“Sometimes you’re flush, and sometimes you’re bust. And when you’re flush, it’s never as good as it seems. And when you’re bust, you feel like you’ll never be up again. But life goes on. Remember that. Money isn’t real, George. It doesn’t matter. It only seems like it does.”

The quote resonates with Del Vecchio. “It’s something I try to remind myself of … You feel like things will never get better but they always do. I try to keep myself grounded, but that’s much easier when you’re up.”

What’s Next?

“At some point, I want to see what else I’m capable of doing — what else is out there for me.”

While poker has been his primary passion for more than a decade and he still loves the game, Del Vecchio has been thinking lately about what other things he wants to spend time on.

Like many other poker players, he’s been getting more into investing and trading cryptocurrency over the past year, and may want to go further with that and see where he fits into that space. Or maybe he’ll find something else… who knows?

“At some point, I want to see what else I’m capable of doing - what else is out there for me.”

As far as a repeat Rolling Thunder title goes, Del Vecchio remains realistic.

"It will be really nice going there and playing it again. At the end of the day, it's just another tournament. I'm going to go, and I’m probably going to lose. It would be great to repeat, but it’s unlikely. I’m a realist - you gotta be honest with yourself."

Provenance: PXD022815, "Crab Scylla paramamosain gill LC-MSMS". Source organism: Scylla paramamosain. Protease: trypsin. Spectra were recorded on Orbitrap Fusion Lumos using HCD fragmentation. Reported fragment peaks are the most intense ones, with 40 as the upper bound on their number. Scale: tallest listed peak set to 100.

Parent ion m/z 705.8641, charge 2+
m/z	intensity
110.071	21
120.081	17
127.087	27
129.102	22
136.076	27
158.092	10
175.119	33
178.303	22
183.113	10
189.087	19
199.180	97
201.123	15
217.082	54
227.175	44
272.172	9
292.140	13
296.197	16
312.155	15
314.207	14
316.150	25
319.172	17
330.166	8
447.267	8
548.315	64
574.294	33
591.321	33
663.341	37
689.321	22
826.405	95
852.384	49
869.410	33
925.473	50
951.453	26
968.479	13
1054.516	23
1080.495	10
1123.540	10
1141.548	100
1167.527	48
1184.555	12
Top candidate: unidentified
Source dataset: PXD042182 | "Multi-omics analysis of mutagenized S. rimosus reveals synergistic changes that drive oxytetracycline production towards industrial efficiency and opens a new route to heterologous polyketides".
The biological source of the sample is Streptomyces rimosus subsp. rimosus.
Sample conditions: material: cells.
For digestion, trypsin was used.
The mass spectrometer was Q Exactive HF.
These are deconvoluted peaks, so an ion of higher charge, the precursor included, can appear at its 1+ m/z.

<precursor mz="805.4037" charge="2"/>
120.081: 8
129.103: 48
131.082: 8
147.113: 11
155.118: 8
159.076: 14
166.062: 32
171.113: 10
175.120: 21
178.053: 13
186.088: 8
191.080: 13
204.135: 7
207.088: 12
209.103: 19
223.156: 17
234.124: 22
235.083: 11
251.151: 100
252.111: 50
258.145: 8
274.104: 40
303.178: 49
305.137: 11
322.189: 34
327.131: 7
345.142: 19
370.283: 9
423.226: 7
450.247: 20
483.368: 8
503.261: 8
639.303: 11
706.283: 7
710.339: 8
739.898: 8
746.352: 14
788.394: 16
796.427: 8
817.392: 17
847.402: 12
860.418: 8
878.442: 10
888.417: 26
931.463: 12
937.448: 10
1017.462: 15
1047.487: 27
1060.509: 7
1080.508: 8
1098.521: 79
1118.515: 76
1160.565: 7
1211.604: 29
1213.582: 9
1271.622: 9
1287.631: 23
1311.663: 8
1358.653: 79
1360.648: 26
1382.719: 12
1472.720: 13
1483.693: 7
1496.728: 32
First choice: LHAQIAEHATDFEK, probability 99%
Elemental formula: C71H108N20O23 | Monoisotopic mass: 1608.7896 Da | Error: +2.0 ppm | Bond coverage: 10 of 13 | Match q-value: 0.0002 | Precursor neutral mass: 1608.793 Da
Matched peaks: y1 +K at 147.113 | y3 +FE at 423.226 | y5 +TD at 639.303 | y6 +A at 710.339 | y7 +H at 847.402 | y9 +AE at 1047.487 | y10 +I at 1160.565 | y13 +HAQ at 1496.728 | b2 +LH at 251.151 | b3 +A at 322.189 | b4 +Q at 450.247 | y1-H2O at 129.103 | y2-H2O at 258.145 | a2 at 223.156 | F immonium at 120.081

Mike Del Vecchio Stats

United States All Time Money List520th
All Time Money List923rd
Global Poker Index Ranking49th
Total Live Earnings$1,704,434

Mike Del Vecchio's Biggest Scores

2012$1,500Grand Challenge Tournament SeriesUnited States1071st$51,377
2017$3,500WPT Rolling ThunderUnited States4211st$284,638
2017$10,400WPT Five DiamondUnited States8123rd$752,196
2018A$10,600Aussie MillionsAustralia8005th$299,033

* Lead photo courtesy of the Aussie Millions. Middle photos courtesy of the World Poker Tour

  • Mike Del Vecchio was one of four nominees for 2017 Breakout Player of the Year. Here's why.

  • After winning WPT Thunder Valley for $285K, Mike Del Vecchio had 2 options: one-hit wonder or breakout player.

What do you think?

Register to leave a comment

More Stories

Other Stories